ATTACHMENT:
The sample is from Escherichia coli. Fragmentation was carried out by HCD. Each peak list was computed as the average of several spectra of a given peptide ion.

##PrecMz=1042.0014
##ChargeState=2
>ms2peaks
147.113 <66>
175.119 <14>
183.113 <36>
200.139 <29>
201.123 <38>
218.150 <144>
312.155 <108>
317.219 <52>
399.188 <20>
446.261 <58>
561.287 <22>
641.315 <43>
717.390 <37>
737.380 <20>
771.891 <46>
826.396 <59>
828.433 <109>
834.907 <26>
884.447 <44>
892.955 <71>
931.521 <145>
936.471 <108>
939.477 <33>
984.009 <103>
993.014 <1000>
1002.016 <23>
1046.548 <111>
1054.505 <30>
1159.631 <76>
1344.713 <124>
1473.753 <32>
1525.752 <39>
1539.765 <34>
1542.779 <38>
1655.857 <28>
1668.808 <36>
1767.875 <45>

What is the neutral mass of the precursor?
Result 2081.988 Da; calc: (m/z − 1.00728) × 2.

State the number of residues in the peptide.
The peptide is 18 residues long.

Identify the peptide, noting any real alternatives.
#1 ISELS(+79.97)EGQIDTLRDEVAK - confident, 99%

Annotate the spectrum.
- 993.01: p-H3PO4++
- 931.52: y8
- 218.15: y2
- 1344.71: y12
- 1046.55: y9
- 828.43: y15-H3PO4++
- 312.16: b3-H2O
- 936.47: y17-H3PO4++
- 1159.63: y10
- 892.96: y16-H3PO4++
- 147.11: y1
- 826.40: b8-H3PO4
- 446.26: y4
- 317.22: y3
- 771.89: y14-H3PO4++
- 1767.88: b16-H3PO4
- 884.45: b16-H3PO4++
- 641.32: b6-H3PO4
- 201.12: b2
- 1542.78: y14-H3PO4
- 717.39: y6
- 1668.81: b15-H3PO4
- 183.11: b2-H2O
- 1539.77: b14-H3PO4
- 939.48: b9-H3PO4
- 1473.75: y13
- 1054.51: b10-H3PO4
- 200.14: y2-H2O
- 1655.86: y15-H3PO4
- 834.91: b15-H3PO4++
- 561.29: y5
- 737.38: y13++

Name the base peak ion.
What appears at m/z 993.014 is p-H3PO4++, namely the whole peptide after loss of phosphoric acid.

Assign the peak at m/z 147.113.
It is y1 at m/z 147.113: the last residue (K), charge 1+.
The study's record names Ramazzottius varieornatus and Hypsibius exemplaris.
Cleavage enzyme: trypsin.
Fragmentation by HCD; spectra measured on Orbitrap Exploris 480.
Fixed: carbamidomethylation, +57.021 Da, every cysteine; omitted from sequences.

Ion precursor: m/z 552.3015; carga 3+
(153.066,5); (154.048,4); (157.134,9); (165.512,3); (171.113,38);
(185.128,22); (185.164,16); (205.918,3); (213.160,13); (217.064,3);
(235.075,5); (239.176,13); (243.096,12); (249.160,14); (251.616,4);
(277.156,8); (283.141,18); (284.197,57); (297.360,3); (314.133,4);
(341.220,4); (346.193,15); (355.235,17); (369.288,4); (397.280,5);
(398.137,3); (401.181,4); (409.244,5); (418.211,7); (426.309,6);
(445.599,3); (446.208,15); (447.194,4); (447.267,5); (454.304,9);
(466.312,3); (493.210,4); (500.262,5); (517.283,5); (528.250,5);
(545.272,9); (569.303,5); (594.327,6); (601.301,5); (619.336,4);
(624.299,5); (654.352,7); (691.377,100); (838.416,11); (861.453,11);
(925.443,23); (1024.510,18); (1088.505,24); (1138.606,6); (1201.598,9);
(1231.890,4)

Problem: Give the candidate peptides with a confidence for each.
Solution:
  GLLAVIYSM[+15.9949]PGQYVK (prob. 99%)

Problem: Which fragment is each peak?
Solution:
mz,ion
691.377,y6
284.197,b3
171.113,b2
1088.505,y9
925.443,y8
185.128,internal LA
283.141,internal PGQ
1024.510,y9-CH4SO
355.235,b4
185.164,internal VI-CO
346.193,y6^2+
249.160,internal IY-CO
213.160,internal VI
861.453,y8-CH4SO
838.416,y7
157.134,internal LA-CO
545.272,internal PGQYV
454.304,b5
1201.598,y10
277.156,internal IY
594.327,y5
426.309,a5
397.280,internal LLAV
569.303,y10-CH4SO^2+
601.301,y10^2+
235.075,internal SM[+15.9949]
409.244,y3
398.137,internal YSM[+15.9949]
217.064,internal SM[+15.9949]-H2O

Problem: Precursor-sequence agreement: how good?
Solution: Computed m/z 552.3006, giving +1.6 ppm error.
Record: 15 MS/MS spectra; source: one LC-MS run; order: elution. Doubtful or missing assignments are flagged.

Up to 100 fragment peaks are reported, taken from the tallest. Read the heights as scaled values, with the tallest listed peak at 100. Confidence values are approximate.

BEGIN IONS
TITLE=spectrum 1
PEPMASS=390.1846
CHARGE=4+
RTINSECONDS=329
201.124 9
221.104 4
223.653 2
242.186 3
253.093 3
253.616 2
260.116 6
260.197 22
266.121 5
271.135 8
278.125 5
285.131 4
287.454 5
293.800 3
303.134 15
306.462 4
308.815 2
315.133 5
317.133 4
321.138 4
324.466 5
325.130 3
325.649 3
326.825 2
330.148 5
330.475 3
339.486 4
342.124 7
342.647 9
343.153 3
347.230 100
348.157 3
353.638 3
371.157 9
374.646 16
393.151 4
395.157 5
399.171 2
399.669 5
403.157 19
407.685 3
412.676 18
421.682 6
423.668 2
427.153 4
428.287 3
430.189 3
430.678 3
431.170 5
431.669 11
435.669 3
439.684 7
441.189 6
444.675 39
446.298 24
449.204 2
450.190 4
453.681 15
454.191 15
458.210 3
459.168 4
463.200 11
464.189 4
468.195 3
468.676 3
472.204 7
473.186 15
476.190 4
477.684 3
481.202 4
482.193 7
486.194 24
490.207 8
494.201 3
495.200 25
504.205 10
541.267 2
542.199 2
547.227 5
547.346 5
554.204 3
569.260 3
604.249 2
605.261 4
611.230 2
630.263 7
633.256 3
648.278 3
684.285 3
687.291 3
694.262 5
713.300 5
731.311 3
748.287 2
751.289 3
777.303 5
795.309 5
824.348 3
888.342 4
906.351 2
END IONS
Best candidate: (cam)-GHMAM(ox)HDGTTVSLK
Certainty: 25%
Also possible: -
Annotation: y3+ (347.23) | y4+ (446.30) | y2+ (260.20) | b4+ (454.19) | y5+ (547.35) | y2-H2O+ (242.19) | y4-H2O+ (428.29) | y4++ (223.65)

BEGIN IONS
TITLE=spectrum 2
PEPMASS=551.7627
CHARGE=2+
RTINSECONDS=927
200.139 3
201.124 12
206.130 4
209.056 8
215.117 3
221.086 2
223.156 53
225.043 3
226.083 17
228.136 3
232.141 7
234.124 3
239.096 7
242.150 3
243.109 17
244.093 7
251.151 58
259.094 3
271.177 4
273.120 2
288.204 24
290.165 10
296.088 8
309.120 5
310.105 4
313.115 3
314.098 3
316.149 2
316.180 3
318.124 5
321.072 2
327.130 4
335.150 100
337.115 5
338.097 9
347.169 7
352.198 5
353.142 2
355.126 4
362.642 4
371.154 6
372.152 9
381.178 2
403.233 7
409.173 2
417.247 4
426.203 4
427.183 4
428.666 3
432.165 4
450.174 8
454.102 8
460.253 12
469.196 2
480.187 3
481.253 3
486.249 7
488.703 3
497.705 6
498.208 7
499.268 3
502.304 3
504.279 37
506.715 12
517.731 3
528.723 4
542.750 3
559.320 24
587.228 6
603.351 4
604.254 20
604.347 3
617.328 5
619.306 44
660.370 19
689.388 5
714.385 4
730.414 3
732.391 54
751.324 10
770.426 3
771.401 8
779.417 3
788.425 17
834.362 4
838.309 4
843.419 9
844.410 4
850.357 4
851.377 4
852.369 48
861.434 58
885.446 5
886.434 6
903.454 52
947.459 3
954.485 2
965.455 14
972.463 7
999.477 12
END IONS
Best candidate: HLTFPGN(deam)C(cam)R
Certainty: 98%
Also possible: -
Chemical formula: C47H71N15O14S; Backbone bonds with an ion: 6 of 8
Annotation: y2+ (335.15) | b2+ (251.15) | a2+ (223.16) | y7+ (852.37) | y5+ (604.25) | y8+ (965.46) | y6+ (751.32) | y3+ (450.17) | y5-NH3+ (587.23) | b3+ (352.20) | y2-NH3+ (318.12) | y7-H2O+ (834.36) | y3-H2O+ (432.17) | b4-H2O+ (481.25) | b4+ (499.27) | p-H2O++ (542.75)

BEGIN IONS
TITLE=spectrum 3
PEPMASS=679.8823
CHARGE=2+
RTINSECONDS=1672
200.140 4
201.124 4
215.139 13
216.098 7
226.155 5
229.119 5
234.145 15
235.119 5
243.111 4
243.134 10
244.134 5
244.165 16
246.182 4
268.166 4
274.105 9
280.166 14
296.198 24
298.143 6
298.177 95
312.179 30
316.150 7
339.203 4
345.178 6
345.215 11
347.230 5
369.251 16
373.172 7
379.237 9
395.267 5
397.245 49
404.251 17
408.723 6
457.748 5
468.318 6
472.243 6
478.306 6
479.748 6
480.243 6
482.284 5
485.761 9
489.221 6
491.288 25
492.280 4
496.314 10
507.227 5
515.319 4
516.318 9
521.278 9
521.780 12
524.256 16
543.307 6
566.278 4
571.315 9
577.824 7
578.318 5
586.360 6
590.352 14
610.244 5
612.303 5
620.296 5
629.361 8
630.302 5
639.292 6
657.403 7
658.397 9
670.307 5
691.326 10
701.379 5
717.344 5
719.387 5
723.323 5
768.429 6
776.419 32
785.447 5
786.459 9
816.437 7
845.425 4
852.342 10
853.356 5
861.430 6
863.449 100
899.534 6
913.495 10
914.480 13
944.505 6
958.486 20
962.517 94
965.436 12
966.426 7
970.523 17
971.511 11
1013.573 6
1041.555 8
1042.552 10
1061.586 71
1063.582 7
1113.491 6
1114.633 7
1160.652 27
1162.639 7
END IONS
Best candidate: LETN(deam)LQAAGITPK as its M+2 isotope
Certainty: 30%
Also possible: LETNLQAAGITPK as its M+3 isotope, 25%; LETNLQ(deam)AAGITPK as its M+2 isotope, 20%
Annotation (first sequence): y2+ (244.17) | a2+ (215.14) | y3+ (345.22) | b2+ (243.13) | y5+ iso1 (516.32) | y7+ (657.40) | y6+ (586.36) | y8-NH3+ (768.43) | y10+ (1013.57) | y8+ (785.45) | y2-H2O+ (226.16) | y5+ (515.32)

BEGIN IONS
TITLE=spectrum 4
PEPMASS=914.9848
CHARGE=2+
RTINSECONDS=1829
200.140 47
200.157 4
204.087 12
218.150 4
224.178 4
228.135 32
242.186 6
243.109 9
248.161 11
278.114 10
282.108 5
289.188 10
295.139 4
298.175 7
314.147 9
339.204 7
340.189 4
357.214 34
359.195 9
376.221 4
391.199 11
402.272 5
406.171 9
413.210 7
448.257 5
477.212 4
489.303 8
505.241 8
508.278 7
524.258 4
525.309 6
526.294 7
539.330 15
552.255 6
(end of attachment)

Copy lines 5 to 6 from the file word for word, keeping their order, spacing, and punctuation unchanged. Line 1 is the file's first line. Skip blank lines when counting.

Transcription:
147.113 <66>
175.119 <14>